Ancient Monuments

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Woodhall Hall moated site

A Scheduled Monument in Stixwould and Woodhall, Lincolnshire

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Latitude: 53.1906 / 53°11'26"N

Longitude: -0.1756 / 0°10'32"W

OS Eastings: 521993.286156

OS Northings: 367497.088885

OS Grid: TF219674

Mapcode National: GBR HR7.Y69

Mapcode Global: WHHKP.82NC

Entry Name: Woodhall Hall moated site

Scheduled Date: 14 January 1959

Last Amended: 12 January 2000

Source: Historic England

Source ID: 1017215

English Heritage Legacy ID: 33123

County: Lincolnshire

Civil Parish: Stixwould and Woodhall

Traditional County: Lincolnshire

Lieutenancy Area (Ceremonial County): Lincolnshire

Church of England Parish: Langton with Old Woodhall St Margaret

Church of England Diocese: Lincoln


The monument includes the medieval moated site at Woodhall Hall thought to be
the site of a manor house. The moat was part of a larger manorial complex, now
no longer evident. Woodhall was formerly part of Buckland where in 1086 land
was held by the King and the Bishop of Bayeux.

The moat encloses a rectangular island measuring approximately 40m by 25m. The
moat measures up to 10m in width and 1m deep. A part infilling on the western
arm, near the north western corner, may indicate an original point of access
to the island, while a causeway crossing the northern moat arm is thought to
represent a modern access. The centre of the island is raised indicating the
prescence of buried building remains such as the manor house and its
outbuildings which will survive here. A second moat formerly survived 30m to
the south east of Woodhall. The site is no longer visible and therefore not
included in the scheduling.

All fence posts are exluded from the scheduling, although the ground beneath
them is included.

The site of the monument is shown on the attached map extract.
It includes a 2 metre boundary around the archaeological features,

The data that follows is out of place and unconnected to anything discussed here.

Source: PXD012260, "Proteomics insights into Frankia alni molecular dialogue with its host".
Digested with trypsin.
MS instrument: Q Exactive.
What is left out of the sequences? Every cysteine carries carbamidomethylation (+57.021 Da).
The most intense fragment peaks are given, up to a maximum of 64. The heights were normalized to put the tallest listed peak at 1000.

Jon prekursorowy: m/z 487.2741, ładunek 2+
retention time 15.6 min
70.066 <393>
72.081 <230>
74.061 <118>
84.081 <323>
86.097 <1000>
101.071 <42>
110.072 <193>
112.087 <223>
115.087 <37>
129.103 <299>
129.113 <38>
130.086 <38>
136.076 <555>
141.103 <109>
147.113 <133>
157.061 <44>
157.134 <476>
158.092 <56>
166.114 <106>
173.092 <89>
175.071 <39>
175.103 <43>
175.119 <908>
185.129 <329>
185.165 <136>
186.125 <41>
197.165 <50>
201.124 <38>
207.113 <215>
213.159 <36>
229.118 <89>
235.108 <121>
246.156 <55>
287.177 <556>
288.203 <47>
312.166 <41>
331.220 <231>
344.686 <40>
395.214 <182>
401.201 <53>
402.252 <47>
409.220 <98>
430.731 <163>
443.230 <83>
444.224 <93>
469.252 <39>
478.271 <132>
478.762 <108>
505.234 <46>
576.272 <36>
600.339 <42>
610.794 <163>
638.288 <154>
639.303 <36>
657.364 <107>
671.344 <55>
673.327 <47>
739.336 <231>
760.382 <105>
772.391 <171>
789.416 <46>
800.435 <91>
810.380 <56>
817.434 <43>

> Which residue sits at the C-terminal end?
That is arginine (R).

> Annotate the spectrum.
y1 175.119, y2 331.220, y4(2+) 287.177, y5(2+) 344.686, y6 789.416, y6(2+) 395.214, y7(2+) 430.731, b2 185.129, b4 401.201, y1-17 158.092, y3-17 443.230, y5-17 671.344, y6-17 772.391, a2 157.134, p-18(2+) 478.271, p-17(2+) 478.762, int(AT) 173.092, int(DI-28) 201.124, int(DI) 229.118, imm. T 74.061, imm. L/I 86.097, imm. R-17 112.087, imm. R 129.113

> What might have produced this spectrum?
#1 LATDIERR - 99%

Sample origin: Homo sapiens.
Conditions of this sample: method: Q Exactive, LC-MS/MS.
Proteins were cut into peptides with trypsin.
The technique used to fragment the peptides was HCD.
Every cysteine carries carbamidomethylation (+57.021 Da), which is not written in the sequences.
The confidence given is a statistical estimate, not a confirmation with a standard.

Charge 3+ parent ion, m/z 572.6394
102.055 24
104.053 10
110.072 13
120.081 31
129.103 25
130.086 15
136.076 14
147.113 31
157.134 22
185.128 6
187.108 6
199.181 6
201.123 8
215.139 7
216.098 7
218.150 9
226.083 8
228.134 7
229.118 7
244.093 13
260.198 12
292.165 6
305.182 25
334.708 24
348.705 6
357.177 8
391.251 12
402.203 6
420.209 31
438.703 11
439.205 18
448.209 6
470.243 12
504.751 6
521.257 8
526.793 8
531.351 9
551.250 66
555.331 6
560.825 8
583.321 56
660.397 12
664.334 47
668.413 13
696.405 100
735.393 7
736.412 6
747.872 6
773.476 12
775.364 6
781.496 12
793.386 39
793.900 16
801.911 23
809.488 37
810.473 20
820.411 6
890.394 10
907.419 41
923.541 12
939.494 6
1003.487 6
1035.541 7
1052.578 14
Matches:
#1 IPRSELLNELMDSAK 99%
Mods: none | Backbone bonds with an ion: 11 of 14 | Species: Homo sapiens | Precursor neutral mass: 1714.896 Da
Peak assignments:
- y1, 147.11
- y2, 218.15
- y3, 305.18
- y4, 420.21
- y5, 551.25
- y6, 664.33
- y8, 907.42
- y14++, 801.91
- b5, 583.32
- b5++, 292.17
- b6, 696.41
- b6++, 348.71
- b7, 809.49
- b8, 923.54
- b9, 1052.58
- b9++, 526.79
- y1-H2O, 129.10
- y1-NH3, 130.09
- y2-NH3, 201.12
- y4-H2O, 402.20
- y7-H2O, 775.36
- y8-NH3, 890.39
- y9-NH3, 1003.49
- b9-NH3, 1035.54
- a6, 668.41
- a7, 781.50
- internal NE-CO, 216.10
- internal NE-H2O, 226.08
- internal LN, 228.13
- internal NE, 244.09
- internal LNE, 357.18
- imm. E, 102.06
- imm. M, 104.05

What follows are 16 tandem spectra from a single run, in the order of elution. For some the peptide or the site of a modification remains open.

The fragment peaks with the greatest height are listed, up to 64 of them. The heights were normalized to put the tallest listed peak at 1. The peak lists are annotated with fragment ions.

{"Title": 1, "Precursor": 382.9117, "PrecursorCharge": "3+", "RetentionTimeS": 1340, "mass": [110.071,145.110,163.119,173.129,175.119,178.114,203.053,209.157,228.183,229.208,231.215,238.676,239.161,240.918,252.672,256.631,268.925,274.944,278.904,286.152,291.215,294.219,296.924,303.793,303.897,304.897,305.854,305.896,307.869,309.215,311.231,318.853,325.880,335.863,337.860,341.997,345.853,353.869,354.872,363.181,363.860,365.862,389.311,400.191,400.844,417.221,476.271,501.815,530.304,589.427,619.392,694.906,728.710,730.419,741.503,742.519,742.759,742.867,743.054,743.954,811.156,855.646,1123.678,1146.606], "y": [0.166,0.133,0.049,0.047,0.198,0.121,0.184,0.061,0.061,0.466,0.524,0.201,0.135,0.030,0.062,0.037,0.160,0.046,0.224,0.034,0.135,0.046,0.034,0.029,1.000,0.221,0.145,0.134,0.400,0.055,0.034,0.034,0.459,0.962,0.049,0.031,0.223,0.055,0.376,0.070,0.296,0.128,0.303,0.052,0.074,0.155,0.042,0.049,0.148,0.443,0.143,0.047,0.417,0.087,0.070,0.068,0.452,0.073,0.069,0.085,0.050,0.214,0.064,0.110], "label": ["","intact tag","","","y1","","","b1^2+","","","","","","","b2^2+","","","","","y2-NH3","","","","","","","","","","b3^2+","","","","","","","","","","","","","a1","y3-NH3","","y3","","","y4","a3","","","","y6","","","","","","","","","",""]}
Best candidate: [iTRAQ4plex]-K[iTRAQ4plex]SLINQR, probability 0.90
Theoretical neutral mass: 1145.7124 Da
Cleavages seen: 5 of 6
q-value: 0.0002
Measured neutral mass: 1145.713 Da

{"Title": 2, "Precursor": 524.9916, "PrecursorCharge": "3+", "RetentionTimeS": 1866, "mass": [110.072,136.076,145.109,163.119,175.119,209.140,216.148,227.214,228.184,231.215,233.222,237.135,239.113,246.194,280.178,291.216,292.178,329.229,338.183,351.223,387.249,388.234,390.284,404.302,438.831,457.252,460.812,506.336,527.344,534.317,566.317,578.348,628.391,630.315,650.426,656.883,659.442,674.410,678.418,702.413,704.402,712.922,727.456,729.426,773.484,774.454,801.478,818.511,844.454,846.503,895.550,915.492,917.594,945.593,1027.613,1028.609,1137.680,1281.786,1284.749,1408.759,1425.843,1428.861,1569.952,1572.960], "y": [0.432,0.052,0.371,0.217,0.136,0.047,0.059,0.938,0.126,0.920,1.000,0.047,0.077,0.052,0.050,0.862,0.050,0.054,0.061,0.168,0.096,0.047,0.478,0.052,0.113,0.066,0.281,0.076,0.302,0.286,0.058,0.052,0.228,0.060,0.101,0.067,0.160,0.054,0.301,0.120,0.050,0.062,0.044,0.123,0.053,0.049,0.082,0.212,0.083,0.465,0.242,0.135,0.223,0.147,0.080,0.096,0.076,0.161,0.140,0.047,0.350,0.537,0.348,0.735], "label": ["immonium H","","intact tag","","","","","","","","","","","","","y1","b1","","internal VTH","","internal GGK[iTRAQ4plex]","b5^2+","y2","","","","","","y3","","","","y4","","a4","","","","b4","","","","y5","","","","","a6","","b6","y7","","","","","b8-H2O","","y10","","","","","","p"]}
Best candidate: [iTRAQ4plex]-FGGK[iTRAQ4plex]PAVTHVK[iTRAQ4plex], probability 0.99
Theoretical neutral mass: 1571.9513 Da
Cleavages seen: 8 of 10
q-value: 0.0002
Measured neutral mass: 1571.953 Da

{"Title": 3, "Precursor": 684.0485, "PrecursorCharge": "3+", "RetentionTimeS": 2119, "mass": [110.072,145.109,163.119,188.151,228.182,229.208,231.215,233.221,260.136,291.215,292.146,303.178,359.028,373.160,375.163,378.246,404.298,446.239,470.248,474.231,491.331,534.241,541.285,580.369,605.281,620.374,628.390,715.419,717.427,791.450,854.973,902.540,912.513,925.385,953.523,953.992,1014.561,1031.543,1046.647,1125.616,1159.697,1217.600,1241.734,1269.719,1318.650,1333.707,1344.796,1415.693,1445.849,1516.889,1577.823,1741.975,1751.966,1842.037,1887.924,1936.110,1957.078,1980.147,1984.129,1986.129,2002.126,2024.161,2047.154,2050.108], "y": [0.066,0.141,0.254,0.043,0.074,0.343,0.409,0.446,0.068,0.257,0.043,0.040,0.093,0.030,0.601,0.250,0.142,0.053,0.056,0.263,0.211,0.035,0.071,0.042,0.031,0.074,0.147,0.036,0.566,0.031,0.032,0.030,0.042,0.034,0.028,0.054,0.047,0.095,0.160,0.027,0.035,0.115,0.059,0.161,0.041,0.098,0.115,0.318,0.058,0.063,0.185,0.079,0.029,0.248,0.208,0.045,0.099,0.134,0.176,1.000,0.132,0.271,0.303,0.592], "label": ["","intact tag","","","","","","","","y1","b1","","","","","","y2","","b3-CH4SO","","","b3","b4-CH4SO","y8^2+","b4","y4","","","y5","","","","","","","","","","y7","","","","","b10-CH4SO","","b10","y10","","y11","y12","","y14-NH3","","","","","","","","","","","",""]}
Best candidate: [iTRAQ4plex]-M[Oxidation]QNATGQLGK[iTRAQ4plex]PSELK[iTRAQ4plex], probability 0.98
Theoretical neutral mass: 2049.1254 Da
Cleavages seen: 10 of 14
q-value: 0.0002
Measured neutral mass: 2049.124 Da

considered to be essential for the monument's support and preservation.

Source: Historic England

Reasons for Scheduling

Around 6,000 moated sites are known in England. They consist of wide ditches,
often or seasonally water-filled, partly or completely enclosing one or more
islands of dry ground on which stood domestic or religious buildings. In some
cases the islands were used for horticulture. The majority of moated sites
served as prestigious aristocratic and seigneurial residences with the
provision of a moat intended as a status symbol rather than a practical
military defence. The peak period during which moated sites were built was
between about 1250 and 1350 and by far the greatest concentration lies in
central and eastern parts of England. However, moated sites were built
throughout the medieval period, are widely scattered throughout England and
exhibit a high level of diversity in their forms and sizes. They form a
significant class of medieval monument and are important for the understanding
of the distribution of wealth and status in the countryside. Many examples
provide conditions favourable to the survival of organic remains.

The medieval moated site at Woodhall Hall survives well as a series of
earthworks and buried deposits. The artificially raised ground will preserve
evidence of land use prior to the construction of the moat. As one of a pair
of moated sites it contributes to an understanding of the inter-relationship
of contemporary components of the medieval landscape.

Source: Historic England


Books and journals
Foster, C W, Longley, T, The Lincolnshire Domesday and the Lincolnshire Survey, (1976)
NMR, 352769, (1999)

Source: Historic England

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